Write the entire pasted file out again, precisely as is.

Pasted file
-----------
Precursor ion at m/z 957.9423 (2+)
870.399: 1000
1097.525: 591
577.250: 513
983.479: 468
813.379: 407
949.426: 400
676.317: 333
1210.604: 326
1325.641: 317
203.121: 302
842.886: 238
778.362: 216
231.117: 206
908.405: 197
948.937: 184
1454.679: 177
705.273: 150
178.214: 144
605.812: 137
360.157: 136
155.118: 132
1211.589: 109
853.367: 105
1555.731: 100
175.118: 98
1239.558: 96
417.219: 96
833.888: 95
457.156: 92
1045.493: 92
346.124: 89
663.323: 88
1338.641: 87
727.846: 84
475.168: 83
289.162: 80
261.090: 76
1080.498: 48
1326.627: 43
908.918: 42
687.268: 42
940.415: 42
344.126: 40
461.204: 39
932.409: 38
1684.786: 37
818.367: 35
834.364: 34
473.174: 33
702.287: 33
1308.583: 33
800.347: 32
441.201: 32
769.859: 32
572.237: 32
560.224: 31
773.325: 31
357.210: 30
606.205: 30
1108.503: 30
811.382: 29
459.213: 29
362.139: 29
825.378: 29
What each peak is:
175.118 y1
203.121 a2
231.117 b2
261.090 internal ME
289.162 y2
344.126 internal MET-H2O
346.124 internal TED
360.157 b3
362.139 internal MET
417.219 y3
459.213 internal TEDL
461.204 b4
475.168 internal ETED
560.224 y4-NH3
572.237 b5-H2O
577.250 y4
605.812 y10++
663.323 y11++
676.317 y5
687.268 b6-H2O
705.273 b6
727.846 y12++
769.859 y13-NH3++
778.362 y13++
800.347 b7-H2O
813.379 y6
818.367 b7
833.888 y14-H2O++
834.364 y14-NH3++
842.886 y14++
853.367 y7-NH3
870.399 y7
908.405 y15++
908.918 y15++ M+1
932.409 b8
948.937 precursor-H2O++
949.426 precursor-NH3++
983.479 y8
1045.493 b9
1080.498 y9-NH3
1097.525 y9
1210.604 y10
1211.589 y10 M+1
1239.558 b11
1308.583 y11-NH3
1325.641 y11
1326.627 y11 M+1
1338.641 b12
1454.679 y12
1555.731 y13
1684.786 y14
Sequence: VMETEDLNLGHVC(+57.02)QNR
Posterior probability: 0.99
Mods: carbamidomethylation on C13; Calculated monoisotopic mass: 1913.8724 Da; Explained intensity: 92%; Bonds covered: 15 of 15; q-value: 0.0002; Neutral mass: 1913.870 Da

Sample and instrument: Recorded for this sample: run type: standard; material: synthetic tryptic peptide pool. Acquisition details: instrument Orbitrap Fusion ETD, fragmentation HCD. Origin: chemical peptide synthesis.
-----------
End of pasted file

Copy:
Precursor ion at m/z 957.9423 (2+)
870.399: 1000
1097.525: 591
577.250: 513
983.479: 468
813.379: 407
949.426: 400
676.317: 333
1210.604: 326
1325.641: 317
203.121: 302
842.886: 238
778.362: 216
231.117: 206
908.405: 197
948.937: 184
1454.679: 177
705.273: 150
178.214: 144
605.812: 137
360.157: 136
155.118: 132
1211.589: 109
853.367: 105
1555.731: 100
175.118: 98
1239.558: 96
417.219: 96
833.888: 95
457.156: 92
1045.493: 92
346.124: 89
663.323: 88
1338.641: 87
727.846: 84
475.168: 83
289.162: 80
261.090: 76
1080.498: 48
1326.627: 43
908.918: 42
687.268: 42
940.415: 42
344.126: 40
461.204: 39
932.409: 38
1684.786: 37
818.367: 35
834.364: 34
473.174: 33
702.287: 33
1308.583: 33
800.347: 32
441.201: 32
769.859: 32
572.237: 32
560.224: 31
773.325: 31
357.210: 30
606.205: 30
1108.503: 30
811.382: 29
459.213: 29
362.139: 29
825.378: 29
What each peak is:
175.118 y1
203.121 a2
231.117 b2
261.090 internal ME
289.162 y2
344.126 internal MET-H2O
346.124 internal TED
360.157 b3
362.139 internal MET
417.219 y3
459.213 internal TEDL
461.204 b4
475.168 internal ETED
560.224 y4-NH3
572.237 b5-H2O
577.250 y4
605.812 y10++
663.323 y11++
676.317 y5
687.268 b6-H2O
705.273 b6
727.846 y12++
769.859 y13-NH3++
778.362 y13++
800.347 b7-H2O
813.379 y6
818.367 b7
833.888 y14-H2O++
834.364 y14-NH3++
842.886 y14++
853.367 y7-NH3
870.399 y7
908.405 y15++
908.918 y15++ M+1
932.409 b8
948.937 precursor-H2O++
949.426 precursor-NH3++
983.479 y8
1045.493 b9
1080.498 y9-NH3
1097.525 y9
1210.604 y10
1211.589 y10 M+1
1239.558 b11
1308.583 y11-NH3
1325.641 y11
1326.627 y11 M+1
1338.641 b12
1454.679 y12
1555.731 y13
1684.786 y14
Sequence: VMETEDLNLGHVC(+57.02)QNR
Posterior probability: 0.99
Mods: carbamidomethylation on C13; Calculated monoisotopic mass: 1913.8724 Da; Explained intensity: 92%; Bonds covered: 15 of 15; q-value: 0.0002; Neutral mass: 1913.870 Da

Sample and instrument: Recorded for this sample: run type: standard; material: synthetic tryptic peptide pool. Acquisition details: instrument Orbitrap Fusion ETD, fragmentation HCD. Origin: chemical peptide synthesis.